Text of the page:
#!/usr/bin/env ruby

require 'rubygems'
require 'grit'

repo = Grit::Repo.new(File.join(File.dirname(__FILE__), '..','..'))
while msg = gets
  old_sha, new_sha, ref = msg.split(' ', 3)
  
  commit = repo.commit(new_sha)
  
  case ref
  when %r{^refs/heads/(.*)$}
    branch = $~[1]
    if old_sha.to_i(16) == 0
      
      # A new branch was pushed
    
    else
      
      # A branch was updated
      
    end
    
  when %r{^refs/tags/}
    tag_object = Grit::GitRuby::Repository.new(repo.path).get_object_by_sha1(new_sha)
    tag = tag_object.tag
    tag_message = tag_object.message
    if old_sha.to_i(16) == 0
      
      # A tag was created
      
    else
      
      # A tag was moved
      
    end
  end
end

Simply save this in your .git/hooks/post-receive file and make it executable. Then, every time you push to this remote, the script will execute. You can make whatever modifications are necessary for your specific application.

I hope this helps everyone working with Git hooks and Ruby!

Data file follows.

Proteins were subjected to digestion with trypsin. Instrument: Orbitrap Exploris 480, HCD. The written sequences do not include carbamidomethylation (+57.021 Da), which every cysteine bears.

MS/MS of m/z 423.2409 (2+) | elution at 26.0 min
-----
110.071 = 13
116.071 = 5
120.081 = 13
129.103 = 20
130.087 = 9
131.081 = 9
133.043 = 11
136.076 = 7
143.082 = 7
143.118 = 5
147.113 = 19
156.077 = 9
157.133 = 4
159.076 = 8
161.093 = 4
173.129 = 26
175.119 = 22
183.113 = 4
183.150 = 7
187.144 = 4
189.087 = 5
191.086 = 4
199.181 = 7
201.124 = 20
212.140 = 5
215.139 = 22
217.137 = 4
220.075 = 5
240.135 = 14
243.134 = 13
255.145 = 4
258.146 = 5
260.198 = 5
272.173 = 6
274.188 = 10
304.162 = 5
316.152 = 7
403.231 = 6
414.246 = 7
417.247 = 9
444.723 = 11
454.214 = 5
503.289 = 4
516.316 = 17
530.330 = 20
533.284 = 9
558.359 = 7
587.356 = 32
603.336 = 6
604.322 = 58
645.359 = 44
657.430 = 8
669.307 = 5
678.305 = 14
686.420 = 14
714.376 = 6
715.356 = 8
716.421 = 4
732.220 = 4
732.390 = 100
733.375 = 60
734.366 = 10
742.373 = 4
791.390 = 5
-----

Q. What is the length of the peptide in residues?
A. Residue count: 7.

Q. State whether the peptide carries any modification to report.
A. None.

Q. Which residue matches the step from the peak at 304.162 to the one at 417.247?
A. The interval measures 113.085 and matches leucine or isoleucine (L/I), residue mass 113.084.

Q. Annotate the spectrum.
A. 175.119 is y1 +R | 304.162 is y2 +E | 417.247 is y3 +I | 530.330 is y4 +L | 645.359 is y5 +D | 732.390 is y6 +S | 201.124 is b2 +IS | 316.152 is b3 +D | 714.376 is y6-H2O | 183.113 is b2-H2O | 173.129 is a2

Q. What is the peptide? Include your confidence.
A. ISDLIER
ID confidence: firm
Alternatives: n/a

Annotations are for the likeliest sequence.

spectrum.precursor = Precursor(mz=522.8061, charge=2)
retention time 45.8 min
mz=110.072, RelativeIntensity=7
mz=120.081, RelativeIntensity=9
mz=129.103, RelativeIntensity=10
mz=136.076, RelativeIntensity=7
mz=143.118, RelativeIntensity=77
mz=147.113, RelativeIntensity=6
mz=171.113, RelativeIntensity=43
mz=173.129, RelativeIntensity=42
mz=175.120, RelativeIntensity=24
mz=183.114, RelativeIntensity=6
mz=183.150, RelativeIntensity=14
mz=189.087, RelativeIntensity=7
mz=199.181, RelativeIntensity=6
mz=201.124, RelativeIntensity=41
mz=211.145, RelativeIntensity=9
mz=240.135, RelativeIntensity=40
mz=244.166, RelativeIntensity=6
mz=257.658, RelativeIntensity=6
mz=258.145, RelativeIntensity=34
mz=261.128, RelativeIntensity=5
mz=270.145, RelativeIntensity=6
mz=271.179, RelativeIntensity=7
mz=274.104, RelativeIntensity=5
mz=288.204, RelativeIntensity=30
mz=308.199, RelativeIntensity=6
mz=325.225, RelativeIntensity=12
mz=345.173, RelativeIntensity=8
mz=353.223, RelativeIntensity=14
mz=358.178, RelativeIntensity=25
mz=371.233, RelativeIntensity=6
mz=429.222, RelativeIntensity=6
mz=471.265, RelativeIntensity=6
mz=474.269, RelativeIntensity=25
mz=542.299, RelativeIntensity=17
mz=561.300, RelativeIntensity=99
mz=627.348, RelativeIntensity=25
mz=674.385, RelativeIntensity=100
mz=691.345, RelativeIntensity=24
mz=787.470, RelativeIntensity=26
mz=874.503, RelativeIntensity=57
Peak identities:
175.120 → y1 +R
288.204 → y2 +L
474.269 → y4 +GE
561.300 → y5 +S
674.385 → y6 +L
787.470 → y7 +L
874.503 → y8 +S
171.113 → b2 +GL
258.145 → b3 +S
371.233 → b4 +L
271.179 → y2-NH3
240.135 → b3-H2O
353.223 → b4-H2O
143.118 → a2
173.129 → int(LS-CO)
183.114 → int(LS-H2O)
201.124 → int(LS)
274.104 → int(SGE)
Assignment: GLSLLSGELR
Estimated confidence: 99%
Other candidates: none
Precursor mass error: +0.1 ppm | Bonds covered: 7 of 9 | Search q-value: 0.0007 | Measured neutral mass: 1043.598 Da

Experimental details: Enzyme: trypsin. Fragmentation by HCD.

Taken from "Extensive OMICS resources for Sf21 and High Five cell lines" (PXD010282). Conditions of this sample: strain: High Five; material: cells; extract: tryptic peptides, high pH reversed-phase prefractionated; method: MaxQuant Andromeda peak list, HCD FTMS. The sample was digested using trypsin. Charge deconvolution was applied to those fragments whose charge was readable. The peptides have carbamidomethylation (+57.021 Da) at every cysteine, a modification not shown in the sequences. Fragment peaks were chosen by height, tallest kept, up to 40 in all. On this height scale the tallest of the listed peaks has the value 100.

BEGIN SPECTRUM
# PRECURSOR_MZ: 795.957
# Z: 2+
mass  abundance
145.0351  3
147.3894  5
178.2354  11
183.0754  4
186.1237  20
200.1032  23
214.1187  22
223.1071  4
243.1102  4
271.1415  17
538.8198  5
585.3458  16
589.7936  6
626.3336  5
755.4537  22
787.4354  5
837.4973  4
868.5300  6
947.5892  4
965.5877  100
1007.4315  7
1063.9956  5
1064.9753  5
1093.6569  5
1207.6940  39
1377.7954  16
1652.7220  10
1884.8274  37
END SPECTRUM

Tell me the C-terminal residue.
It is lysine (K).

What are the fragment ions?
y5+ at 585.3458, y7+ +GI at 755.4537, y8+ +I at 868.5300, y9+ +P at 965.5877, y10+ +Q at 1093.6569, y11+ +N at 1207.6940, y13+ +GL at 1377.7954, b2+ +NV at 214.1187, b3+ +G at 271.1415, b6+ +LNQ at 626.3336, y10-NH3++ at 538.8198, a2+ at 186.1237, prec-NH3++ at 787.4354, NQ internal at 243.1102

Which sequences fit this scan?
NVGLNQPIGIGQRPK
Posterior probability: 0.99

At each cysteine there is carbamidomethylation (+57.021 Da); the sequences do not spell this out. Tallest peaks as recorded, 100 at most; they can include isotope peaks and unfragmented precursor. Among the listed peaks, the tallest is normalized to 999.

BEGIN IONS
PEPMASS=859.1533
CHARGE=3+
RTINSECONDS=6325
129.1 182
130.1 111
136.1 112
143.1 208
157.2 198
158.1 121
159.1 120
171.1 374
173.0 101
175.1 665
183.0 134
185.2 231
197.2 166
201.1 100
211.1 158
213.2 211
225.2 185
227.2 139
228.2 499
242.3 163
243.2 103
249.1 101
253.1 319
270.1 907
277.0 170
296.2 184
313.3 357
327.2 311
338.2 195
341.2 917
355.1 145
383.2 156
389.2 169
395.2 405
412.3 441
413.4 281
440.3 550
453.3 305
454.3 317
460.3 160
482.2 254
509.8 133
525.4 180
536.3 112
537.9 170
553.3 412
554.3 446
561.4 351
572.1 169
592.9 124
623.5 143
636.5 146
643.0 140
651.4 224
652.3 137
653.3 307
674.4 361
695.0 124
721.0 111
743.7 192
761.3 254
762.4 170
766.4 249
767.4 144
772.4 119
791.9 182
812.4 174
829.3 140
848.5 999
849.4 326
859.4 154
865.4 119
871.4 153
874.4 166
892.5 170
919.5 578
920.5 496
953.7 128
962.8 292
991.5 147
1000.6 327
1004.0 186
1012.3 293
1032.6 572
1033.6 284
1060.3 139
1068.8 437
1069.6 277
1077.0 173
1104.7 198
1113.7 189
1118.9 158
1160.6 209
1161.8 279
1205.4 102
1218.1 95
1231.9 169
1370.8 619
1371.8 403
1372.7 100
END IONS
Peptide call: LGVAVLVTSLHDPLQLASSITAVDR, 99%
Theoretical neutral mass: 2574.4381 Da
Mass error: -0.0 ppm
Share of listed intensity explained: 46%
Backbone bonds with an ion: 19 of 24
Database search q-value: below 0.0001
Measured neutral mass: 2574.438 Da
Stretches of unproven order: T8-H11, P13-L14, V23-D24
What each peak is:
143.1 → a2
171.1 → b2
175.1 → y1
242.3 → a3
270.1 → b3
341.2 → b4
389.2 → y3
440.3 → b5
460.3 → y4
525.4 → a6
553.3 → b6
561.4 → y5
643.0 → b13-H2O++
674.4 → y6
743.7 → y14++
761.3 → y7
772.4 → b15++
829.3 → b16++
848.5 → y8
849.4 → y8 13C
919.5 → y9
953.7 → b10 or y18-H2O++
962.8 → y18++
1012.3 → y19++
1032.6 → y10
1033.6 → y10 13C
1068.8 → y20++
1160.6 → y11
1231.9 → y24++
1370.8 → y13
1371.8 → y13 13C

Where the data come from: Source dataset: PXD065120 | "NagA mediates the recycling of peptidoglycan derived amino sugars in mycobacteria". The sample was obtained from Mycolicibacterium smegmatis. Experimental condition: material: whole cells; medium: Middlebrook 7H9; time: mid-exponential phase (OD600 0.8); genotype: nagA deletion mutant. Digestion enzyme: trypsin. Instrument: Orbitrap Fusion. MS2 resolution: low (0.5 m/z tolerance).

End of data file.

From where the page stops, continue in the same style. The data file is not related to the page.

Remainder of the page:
Chris RhodenPolymorphic Associations and Abilities

Chris Rhoden posted on Monday, November 1st, 2010 | Rails, Ruby | 8 Comments

I recently had a conversation with an old friend who is in the process of learning Ruby on Rails. He had run into a problem with polymorphic associations and I recommended he try something I had done for another project using polymorphic associations. It turns out that it was a good solution to the problem, and since I haven’t seen the pattern talked about elsewhere, I thought I should get it down on paper.

For the sake of example, let’s say we’re building a Tumblr clone, where the polymorphic association lives inside of a Post model, and the different kinds of posts are all models unto themselves. We could use single table inheritance, but maybe the models vary enough or the storage method differs enough that that’s a bad idea. For that matter, Single Table Inheritance often just feels wrong.

Simplicity will work best in this case, so let’s say that every post has a title, timestamps, and belongs to a user.

# db/migrate/001_create_posts.rb
class CreatePosts < ActiveRecord::Migration
  def self.up